I can’t overemphasize the importance of capturing and holding attention. As a public speaker, it’s the first place you can fail to be understood, remembered, and believed.
Holding attention is very important in a presentation. Otherwise people won’t listen to what you say or hear what you say. That means you will also fail to persuade them to take the action you need them to take.
I think inside the mind of all your audience members, they are thinking that this presentation is probably going to be boring. That’s the bad news.
However, the good news is that this gives you an opportunity to take them by surprise and do something unpredictable.
You may be a great business speaker, but no one will notice if you don’t start with a powerful, intriguing opening sentence.
After all, smokers don’t like matches that fail to light with the first strike, and listeners don’t like speakers who fail to get to the point and say something interesting.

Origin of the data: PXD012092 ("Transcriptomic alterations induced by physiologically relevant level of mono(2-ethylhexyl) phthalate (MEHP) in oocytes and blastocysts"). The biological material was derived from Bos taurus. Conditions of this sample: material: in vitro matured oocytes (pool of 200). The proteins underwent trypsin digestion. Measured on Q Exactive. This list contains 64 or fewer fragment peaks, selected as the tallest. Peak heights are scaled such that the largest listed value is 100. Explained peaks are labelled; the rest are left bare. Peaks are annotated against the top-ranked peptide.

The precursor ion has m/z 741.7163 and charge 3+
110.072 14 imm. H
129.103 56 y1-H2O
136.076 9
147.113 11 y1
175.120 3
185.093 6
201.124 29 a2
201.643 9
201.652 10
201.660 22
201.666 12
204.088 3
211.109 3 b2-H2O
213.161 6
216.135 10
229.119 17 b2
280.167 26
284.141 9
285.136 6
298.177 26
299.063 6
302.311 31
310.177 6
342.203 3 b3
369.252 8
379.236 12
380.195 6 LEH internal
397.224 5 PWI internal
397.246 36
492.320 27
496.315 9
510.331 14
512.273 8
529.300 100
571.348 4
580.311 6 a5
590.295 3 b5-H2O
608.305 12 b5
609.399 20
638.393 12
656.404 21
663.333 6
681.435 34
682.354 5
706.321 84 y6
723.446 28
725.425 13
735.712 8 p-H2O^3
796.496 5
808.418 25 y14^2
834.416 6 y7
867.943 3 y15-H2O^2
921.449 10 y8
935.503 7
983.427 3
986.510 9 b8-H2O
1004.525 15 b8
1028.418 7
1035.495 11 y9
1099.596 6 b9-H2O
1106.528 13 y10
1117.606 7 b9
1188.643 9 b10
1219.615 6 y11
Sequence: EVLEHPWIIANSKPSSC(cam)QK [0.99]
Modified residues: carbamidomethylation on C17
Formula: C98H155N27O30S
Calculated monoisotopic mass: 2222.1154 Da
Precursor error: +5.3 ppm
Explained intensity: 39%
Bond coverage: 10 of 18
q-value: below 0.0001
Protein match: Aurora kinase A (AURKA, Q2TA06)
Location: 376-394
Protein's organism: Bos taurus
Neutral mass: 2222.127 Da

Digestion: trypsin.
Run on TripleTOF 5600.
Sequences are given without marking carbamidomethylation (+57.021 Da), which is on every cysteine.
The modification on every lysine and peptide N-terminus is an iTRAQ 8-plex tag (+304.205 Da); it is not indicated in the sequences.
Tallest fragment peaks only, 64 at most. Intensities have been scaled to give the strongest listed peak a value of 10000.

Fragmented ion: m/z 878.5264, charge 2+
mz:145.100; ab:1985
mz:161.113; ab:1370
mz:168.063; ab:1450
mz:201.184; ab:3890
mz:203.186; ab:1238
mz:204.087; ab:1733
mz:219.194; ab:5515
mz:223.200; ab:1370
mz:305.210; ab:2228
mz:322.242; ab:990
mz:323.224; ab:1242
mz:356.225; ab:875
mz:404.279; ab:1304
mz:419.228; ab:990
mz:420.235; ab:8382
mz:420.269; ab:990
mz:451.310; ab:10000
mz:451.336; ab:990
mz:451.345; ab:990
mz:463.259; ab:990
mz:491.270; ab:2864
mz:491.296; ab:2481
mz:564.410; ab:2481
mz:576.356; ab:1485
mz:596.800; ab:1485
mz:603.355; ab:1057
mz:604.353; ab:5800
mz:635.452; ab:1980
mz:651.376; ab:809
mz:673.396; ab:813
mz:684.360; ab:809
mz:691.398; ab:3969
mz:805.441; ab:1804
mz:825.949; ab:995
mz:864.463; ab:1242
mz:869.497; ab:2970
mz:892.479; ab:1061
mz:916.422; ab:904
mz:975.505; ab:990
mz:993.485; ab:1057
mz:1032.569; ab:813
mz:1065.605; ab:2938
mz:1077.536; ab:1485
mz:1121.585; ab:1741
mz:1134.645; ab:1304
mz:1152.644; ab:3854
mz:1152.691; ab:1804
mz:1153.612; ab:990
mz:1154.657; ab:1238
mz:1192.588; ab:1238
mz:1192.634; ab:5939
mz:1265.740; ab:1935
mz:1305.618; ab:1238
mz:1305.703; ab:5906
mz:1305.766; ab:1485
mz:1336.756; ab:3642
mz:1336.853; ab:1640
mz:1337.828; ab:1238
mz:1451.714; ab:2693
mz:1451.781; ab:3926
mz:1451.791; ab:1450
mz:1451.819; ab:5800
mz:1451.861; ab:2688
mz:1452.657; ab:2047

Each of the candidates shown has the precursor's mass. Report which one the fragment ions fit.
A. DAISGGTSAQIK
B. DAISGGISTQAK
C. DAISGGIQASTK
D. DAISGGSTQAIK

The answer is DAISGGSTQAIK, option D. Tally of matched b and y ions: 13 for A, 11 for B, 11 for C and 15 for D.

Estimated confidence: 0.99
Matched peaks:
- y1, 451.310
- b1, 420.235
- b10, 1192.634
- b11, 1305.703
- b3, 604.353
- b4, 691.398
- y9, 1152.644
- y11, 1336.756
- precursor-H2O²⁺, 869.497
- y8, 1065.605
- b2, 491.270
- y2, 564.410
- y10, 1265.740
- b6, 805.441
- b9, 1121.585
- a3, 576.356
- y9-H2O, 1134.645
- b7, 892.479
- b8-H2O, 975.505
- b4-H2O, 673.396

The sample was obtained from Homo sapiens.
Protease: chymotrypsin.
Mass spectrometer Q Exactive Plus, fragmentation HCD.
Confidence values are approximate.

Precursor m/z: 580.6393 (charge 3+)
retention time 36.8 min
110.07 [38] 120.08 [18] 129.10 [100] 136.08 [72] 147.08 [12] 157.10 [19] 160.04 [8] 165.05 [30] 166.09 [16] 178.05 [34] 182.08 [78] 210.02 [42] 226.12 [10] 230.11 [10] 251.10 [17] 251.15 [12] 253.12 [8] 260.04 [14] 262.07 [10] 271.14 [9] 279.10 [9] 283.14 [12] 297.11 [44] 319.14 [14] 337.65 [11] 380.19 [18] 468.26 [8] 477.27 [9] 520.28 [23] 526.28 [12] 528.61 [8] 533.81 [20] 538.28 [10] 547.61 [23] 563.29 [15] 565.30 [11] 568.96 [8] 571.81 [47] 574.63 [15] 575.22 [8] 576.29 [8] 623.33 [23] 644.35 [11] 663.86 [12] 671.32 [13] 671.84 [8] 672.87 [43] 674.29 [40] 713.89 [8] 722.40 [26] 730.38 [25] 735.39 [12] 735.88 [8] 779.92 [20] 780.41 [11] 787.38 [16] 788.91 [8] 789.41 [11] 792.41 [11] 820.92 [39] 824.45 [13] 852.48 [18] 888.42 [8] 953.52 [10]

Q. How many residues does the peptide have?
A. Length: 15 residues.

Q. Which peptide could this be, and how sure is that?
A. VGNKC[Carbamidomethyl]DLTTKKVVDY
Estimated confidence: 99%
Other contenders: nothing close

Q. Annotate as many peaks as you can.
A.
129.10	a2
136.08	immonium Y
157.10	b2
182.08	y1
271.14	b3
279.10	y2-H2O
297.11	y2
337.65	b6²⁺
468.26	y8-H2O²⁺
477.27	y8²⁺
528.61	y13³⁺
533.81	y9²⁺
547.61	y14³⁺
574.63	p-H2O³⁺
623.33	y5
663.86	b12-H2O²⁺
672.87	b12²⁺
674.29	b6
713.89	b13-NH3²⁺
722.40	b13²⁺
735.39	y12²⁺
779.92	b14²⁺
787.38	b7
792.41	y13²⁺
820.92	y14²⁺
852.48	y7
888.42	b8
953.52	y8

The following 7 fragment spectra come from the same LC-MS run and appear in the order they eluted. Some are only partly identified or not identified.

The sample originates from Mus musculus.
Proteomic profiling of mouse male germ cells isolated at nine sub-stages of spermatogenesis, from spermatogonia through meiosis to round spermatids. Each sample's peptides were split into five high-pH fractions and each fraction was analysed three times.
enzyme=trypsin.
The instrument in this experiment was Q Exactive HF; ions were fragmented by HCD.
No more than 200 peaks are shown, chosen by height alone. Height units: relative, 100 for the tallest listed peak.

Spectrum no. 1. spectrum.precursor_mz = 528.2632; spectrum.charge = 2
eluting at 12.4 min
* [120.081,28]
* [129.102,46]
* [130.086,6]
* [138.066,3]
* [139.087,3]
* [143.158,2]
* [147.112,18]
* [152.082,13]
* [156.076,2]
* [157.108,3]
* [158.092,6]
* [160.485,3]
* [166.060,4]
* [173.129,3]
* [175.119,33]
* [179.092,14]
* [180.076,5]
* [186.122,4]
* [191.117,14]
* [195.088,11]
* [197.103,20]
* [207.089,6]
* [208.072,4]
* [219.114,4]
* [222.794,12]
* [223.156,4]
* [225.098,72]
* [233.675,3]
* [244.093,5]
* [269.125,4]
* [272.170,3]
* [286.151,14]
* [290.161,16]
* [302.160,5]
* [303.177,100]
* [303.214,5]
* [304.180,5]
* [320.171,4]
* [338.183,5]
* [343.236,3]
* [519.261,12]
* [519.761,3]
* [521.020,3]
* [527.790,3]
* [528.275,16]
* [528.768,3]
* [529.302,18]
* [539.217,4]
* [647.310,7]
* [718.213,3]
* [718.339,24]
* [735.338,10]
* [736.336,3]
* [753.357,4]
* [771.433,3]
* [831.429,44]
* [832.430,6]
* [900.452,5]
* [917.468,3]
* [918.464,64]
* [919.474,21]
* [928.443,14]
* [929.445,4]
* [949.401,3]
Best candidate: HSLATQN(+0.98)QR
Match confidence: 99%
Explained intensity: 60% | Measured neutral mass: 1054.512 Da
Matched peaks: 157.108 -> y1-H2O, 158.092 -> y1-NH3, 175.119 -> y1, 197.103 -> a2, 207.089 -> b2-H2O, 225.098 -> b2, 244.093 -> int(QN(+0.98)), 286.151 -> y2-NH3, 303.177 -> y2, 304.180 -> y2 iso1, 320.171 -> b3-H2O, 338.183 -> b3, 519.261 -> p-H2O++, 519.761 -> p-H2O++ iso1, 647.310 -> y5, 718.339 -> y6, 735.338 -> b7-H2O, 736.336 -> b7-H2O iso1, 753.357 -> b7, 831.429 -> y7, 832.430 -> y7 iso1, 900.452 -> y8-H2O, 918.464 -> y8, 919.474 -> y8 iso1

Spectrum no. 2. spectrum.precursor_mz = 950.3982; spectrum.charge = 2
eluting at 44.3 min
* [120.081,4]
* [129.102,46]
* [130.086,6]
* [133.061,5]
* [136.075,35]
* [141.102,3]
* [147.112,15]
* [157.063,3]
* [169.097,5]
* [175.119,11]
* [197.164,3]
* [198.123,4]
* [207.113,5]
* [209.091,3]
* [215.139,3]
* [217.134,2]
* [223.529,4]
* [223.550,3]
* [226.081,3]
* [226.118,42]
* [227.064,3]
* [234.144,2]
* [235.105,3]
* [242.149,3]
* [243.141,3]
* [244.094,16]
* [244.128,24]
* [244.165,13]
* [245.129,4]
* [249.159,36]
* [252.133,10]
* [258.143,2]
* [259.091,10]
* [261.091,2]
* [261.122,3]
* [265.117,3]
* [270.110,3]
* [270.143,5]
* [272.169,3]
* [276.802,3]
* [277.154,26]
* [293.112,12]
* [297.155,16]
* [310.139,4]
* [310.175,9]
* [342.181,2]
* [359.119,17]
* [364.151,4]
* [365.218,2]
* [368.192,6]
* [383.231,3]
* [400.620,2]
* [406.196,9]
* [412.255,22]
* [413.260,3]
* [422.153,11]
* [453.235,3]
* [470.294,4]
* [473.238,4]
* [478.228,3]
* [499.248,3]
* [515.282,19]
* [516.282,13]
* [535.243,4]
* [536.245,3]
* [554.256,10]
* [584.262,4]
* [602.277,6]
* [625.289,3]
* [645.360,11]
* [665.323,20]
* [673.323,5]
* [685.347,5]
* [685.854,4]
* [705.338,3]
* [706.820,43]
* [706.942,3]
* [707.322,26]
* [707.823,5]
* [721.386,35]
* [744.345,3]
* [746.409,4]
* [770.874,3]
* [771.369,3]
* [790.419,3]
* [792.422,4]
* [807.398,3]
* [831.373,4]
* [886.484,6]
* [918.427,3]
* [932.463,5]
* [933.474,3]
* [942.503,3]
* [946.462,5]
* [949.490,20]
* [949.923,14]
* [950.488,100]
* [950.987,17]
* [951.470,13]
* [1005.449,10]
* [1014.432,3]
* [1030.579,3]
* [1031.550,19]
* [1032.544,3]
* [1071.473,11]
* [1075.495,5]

Let’s say you want to talk about cyber security. Well, it’s not a good idea to say, “I’d like to take a few minutes to say a few words about a subject that’s very near and dear to my heart. And, I hope it will be near and dear to your heart when I finally get around to talking about it. And, that is the subject of cyber security.”
Rather, you should say something like, “When you lose your data, you will lose money. You will waste lots of time, and you will probably lose your mind to boot.”
Here’s another tip: at the beginning, don’t say, “Hi there! Thanks for having me!”
The six people who spoke before you have already said that. Your listeners have heard it six times.
Capturing and holding attention is an art, but one that’s easy to master. When you begin, you’ve simply got to say something unpredictable–don’t be ho-hum!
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